= 2.2. The ballistic-trajectory range extension is thus 53.9 percent of the ballistic
range, rather than the 110 percent if the vehicle could have negotiated the –45º
pull-up without velocity loss on a flat Earth or at short range, as would be the
case in principle if a long tether could have been used to supply the centripetal
force for the maneuver.
At intercontinental ballistic missile (ICBM) range on a round Earth with a
reentry dip angle of –22.5º, the logarithmic loss of velocity is only half as large as
at –45º (the velocity emerging from the maneuver is 0.8365 of the reentry speed,
and its square 0.700).
CALCuLATION OF TRAjECTORY FOR A
ROuND, NONROTATING EARTH
As indicated in Figure G-1, much of the range benefit from boost-glide in
general and phugoid flight in particular is only available on the round Earth and
with near-orbital initial speed of the RV. For speeds in the upper atmosphere com-
parable to the orbital velocity in low Earth orbit (LEO), almost no aerodynamic
lift is necessary, so the glide range can be astonishing—say, on the order of 13,000
nautical miles (nmi) in some cases. Since Earth’s circumference is 360 degrees of
arc and each arc minute is 1 nmi, the circumference of the world is 21,600 nmi
(precisely 40,000 km, by the definition of the meter).
For simplicity, one can calculate numerically the time-reversed trajectory,
starting at zero speed over the target with an (unphysical) angle of attack that is
assumed to support the weight of the vehicle (gM) at these very low speeds. Since
the weight of the vehicle, W, is constant (it does not have fuel or propulsion), the
drag is also constant at W/(L/D), and thus the horizontal acceleration of the vehicle
is constant and known: D/M = g/(L/D).
The calculation is done in an Excel spreadsheet, providing at each step the
new velocity and the integral of velocity thus far, corresponding to the range from
the assumed target.
A plot of velocity versus range, for example, Figure G-2, shows that cen-
trifugal force provides 64 percent of the overall lift of the vehicle with a range
of 7,168 km (3,870 nmi) to go, and a time-to-go of 1,950 s. Supplementing the
curve of velocity versus range of Figure G-2 are Figure G-3, “Range versus time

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210 U.S. CONVENTIONAL PROMPT GLOBAL STRIKE
FIGURE G-1 Reentry trajectories for L/D = 2.2. Note that the last 1,000 km or more of the
reentry trajectories are identical for Earth and flat Earth. SOURCE: Data for initial condi-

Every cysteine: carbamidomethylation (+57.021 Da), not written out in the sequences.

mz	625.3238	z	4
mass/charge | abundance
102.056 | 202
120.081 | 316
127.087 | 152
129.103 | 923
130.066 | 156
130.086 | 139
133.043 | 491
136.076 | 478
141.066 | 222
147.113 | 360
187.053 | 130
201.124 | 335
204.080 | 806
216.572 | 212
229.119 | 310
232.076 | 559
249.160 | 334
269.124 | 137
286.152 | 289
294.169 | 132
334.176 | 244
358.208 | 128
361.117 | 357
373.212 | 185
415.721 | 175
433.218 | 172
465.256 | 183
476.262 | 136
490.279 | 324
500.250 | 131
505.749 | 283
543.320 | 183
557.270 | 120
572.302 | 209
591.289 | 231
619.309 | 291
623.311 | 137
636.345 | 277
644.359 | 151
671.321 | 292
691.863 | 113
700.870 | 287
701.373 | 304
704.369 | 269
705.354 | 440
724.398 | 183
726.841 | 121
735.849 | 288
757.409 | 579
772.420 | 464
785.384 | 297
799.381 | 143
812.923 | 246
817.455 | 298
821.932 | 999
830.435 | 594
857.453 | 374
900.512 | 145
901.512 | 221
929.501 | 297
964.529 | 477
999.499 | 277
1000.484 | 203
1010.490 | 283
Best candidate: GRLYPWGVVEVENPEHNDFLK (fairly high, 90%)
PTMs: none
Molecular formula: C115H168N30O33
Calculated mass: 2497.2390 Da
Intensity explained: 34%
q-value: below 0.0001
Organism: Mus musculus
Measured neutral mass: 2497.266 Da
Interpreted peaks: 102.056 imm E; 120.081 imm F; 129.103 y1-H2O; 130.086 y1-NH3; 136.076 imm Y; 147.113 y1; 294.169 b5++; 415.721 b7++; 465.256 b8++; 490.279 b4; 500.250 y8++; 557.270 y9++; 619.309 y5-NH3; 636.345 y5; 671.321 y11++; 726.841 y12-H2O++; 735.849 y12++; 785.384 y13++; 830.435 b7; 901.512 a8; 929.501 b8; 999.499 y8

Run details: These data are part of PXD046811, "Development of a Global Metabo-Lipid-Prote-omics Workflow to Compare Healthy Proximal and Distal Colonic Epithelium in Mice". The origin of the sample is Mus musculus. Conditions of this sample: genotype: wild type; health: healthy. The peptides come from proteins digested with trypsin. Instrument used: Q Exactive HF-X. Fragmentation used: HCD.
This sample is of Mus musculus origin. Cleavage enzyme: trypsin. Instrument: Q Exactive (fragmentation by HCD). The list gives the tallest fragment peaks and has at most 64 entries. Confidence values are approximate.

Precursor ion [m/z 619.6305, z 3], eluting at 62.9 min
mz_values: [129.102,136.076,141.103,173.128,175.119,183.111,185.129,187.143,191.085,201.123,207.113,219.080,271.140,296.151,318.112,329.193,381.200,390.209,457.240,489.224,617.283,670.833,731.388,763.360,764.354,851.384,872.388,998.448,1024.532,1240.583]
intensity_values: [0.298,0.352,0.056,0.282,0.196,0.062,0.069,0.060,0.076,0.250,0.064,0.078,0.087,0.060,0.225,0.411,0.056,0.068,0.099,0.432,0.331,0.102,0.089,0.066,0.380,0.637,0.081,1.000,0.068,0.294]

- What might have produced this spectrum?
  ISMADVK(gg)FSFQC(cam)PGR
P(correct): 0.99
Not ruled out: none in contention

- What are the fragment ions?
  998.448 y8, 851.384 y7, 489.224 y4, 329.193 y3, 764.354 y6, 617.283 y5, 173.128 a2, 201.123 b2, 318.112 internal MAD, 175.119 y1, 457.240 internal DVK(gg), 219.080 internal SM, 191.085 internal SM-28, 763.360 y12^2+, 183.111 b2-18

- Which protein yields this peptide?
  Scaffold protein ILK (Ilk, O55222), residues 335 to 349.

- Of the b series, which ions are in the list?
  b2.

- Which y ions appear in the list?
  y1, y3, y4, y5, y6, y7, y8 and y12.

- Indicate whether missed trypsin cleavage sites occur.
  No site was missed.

tions (7 km/s, –10o grazing) provided by G. Candler, University of Minnesota, personal
communication to the committee, September 17, 2007.
Figure G.1, bitmapped, uneditable, color
FIGURE G-2 Normalized velocity versus range (Columns C versus E of Table G-1) for
pure glide.
Figure G,2, bitmapped, uneditable, color (?)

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211
APPENDIX G
FIGURE G-3 Range versus time for pure glide (Columns E versus B of Table G-1). Note
that the unit of time here is 10 s.
Figure G.3, bitmapped, uneditable, b&w
FIGURE G-4 Velocity versus time for pure glide (Columns C versus B of Table G-1).
Figure G.4, bitmapped, uneditable, b&w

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212 U.S. CONVENTIONAL PROMPT GLOBAL STRIKE
for pure glide,” and Figure G-4 (see previous page), “Velocity versus time for pure
glide,” for cases in which time is of interest.
The spreadsheet, of which excerpts are shown in Table G-1, embodies cal-
culation results using the following formulas: beginning at rest, dV/dt = g D/L; at
high speeds and constant altitude, aerodynamic lift does not need to compensate
g—only g × (1 – (V/Ve)2), where Ve is LEO speed of 7.90 km/s. Using the prime
to indicate time derivative,
V′ = g (D/L) (1 – (V/Ve)2), or setting v = V′/Ve, we have
v′/(1 – v2) = (g/Ve) (D/L) = c,
defining c as (g/Ve) (D/L) = 0.000563 for L/D = 2.2. (Eq. G-3)
The scaled speed, v, is obtained by accumulating v' (“v-dot” in the spread-
sheet), and the range-to-date by accumulating v.
The following simple closed-form integration has been obtained:
v(t) = sin (–π/2 + 2 atan (exp(ct))) (Eq. G-4)
In Equation G-3, substitute v = sin(ϕ), so that v' = ϕ' × cos(ϕ) = c, and
(dϕ × cos(ϕ)/((cos(ϕ))2) = c dt, or dϕ/(cos(ϕ)) = c dt.
This integrates to log tan (π/4 + ϕ/2) = ct, and tan (π/4 + ϕ/2) = exp(ct), so
that
ϕ = –(π/2) + 2 atan (exp(ct)). Substituting v for sin(ϕ), v(t) = sin(ϕ) = sin
(–π/2 + 2 atan (exp(ct))).
Spreadsheet column D, headed “v-analytic” (Table G-1) represents values of
this last formula, for comparison with the column C, “v,” resulting from numeri-
cal integration of v-dot. The agreement to about 0.1 percent is good for a simple
first-order integration but, more importantly, shows the absence of blunders in
either calculation.
COMPARISON WITH TRADITIONAL
CALCuLATION OF PHuGOID GLIDE
Figure G-1 shows glide range for a flat Earth of 4,800 km for the assumed
initial conditions, and 7,700 km for the round Earth. According to Equation G-1,